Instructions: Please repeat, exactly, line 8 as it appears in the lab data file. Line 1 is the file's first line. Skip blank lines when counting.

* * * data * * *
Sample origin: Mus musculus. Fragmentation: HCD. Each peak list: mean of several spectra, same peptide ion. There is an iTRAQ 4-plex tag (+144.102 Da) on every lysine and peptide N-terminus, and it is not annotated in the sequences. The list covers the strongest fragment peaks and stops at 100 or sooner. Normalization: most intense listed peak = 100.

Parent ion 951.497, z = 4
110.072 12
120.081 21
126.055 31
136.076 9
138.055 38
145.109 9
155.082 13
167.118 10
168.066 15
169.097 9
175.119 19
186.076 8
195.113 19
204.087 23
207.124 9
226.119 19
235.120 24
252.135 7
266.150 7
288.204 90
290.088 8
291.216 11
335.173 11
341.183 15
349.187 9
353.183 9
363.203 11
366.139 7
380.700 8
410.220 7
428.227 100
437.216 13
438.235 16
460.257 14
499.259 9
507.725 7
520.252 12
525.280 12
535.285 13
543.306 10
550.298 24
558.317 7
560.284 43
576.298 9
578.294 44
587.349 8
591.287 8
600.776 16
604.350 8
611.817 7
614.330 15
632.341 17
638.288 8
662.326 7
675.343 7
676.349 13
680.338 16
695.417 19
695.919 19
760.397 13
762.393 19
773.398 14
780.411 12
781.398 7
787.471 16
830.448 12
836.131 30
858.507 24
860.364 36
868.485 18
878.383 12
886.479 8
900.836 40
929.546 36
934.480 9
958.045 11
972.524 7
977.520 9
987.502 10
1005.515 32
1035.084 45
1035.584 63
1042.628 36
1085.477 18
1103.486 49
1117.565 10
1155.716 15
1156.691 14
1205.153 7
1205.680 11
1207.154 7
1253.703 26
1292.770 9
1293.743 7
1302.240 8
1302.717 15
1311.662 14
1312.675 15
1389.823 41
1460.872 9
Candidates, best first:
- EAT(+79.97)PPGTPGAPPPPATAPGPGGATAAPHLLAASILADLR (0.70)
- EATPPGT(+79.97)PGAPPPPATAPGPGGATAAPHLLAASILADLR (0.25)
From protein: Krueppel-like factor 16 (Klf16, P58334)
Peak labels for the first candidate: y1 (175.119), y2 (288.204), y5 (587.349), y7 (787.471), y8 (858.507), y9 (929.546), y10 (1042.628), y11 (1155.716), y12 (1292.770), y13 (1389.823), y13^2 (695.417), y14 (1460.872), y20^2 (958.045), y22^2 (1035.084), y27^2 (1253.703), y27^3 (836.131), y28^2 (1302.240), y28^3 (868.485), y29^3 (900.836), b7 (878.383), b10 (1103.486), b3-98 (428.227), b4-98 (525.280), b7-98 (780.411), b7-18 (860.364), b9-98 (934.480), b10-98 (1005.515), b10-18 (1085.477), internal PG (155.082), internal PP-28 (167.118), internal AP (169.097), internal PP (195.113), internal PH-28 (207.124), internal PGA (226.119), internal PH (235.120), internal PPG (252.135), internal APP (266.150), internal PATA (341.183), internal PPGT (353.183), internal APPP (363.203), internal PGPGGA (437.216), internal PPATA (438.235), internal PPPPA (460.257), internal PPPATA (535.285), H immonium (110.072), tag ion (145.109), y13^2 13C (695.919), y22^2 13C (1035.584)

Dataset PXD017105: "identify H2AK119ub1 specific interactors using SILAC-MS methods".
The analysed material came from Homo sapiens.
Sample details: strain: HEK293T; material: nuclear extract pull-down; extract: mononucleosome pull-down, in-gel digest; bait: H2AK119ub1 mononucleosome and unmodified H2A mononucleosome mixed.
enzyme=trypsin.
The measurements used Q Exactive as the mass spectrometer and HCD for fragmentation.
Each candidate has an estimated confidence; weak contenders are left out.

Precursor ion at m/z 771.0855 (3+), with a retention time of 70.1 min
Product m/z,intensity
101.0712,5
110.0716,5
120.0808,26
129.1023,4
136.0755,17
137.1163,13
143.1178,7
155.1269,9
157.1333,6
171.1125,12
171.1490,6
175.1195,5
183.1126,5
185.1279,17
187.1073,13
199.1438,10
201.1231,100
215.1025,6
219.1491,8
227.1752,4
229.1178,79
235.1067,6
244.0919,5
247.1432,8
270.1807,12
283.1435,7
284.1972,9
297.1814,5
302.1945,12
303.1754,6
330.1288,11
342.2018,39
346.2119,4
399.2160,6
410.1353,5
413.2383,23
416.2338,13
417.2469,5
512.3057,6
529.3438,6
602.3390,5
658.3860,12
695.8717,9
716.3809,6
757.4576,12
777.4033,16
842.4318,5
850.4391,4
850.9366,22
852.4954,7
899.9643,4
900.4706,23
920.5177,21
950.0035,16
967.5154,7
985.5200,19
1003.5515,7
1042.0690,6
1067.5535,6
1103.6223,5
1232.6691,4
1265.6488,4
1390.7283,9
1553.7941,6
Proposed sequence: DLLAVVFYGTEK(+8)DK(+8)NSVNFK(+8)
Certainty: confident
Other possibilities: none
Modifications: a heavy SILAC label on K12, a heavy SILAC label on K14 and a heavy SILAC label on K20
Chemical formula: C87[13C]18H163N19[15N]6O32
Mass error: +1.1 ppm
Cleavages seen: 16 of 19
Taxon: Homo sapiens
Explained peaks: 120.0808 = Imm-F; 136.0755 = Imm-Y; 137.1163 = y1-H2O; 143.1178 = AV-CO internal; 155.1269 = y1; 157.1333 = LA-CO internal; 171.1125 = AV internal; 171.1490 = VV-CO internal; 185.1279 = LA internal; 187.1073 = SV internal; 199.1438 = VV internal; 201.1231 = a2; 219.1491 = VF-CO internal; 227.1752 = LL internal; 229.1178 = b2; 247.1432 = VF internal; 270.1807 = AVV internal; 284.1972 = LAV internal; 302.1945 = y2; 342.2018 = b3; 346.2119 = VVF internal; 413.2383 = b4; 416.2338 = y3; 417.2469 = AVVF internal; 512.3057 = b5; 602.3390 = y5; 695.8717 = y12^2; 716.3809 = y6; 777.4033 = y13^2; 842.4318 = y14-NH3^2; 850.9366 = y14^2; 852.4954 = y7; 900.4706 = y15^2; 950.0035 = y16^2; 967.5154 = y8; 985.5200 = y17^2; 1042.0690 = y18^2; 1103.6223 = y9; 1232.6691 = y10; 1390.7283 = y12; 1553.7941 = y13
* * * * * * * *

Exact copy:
145.109 9